(Maddy Shilts, Whitney Wolf, Ben Isabel, Ben Paynic, Luis Del Valle, Elizabeth Bushell, Madelynn Oztas)
Directed by Wayne Mell, this Madkap Production of “A Chorus Line” at the Skokie Theatre, is on pointe. It taps into the essence of love and dedication to the art of dance.
“A Chorus Line” is an anthology of songs and monologues bringing to light the collective motivations and inspirations that keep people involved in a mentally and physically demanding occupation.
Through the individual stories and seemingly endless rehearsals we are reminded of the hard work and athleticism required to make moving to music look artful and effortless. All of that requires intense dedication while offering only rare substantial successes.
Onerous choreographer Zach played by Sean M.G. Caron, cajoles a select group of hopeful chorus applicants into revealing some of their deepest secrets while continually drilling them on numerous dance routines. He is barking orders all the time to lift their chin, raise their arms and smile less while looking like they’re having fun.
From those who survive the ordeal only a handful will be selected.
In the song “What I Did For Love,” (music by Marvin Hamlisch and lyrics by Edward Kleban) beautifully sung by Diana (Marcela Ossa Gomez), she says of the grueling work and unmet promises “We did what we had to do – – Won’t forget, can’t regret — What I did for love.” In this context it’s the love of the craft, the love of dance.
It may be a useful reminder that when first staged in in 1975, frank conversations about sexuality in general and homosexuality specifically were unusual and a bit shocking for theater goers. In “Hello Twelve, Hello Thirteen, Hello Love” the ensemble shares stories of puberty, adolescence and sexual awakening.
But in “Dance 10: Looks 3” (a reference to her performance score) dancer Val (Lili Javorka) lightens the mood in a song more commonly referred to as “Tits and Ass” where she reveals that surgically enhancing those assets improved her career.
It cannot be overlooked that the intense, nearly nonstop two-hour score by Hamlisch is a workout for the production pianist, in this case, the extremely capable musical director Jeremy Ramey who must also be credited with the precision of the ensemble vocal numbers and that the musical subtleties and multi-voice harmonies within the songs were preserved and celebrated.
Though there were a few obvious “ringers” the vocal capabilities of the cast exceeded their dancing “chops.” But that does not detract from their earnest effort led by choreographer Susan Pritzker.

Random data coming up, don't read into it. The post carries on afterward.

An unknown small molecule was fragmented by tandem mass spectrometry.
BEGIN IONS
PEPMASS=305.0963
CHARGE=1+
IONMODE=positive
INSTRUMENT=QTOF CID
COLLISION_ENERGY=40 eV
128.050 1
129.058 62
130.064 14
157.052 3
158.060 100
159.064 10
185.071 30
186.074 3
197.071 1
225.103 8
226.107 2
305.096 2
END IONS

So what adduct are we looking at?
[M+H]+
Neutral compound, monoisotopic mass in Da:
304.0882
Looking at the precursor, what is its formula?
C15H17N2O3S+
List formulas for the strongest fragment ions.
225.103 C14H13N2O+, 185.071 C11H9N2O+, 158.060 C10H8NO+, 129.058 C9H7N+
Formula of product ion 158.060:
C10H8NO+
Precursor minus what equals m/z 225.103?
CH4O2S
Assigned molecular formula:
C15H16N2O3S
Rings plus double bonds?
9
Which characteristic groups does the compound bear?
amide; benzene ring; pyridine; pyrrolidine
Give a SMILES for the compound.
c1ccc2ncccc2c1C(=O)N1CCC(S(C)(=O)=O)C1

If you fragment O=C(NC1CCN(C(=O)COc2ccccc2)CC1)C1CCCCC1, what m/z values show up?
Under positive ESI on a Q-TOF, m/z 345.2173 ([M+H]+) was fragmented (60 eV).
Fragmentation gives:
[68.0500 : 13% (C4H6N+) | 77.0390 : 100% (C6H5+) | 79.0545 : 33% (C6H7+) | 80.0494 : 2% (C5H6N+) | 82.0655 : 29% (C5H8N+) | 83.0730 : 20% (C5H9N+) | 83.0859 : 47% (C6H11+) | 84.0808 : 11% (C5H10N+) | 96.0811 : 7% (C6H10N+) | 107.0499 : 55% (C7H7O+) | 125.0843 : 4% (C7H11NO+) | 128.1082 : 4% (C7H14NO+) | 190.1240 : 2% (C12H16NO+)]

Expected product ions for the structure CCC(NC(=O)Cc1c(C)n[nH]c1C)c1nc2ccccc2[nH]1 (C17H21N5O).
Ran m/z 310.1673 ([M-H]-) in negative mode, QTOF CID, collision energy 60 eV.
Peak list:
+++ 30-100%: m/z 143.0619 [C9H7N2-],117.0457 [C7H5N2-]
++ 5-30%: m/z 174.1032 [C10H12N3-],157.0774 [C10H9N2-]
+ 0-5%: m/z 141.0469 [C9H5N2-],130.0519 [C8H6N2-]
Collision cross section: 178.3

The production is a substantial aerobic workout that requires continual attention to complicated footwork and challenging movements, all while singing, talking or being otherwise engaged with what is happening on stage
The onstage leadership of dance captain Ben Paynic, echoed by his character of Larry, was amusing and quietly assuring. In a sense he represented the ideal that all of the rehearsal was supposed to finally achieve.
Set design by Scott Richardson could not be more minimal, consisting of a few mylar sheets as mirrors on the back wall flanking an opening that exposed the backstage area and pianist.
I get that this was supposed to be a rehearsal area and admittedly the Skokie Theatre stage is already a bit small for a show with a large dance ensemble. But when there were only one or two people in a scene, they seemed lost in space.
For instance, in the scene between Zach and Paul (Luis Del Valle) a simple chair might have grounded them and given them a reference point. Likewise, the lighting was virtually nonexistent, being fully up most of the time. This made me as an audience member feel like I was watching a rehearsal and not in a good way
Again, in the previously mentioned scene or during Cassie’s (Sarah Sapperstein) solo dance, some isolating lighting might add to the intimacy of these moments.
Sadly, the costumes by Patti Halajian were overall a miss for me, in this show, where there is so much fun and interesting off-the-rack potential.
The biggest faux pas was the finale which aside from being generally ill-fitting was way too much bling for this small space. What’s important in the finale is that the chorus line be uniform and synchronized. Save the glitter for a larger venue.
Each individual cast member did an outstanding job on their spotlight performances. A standout for me was Emma Drazkowski as Maggie while my wife thought Whitney Marie Wolf as Judy “was the real deal.” I also thought Del Valle’s scene was very moving.
Aside from a few minor gaffs as mentioned this show was great fun and very enjoyable. The full house is a further indication that Madkap provides an important function in Skokie, offering competent entertaining live theater experiences to the Northshore communities in a convenient, comfortable, modern venue.
DETAILS: “A Chorus Line” is at the Skokie Theatre, 7924 Lincoln Ave, Skokie, IL through October 8, 2023. Running time is 2 hours with no intermission. For tickets and information visit http://skokietheatre.org or call (847)677-7761.
For more shows visit Theatre in Chicago
Photo by MadKap Productions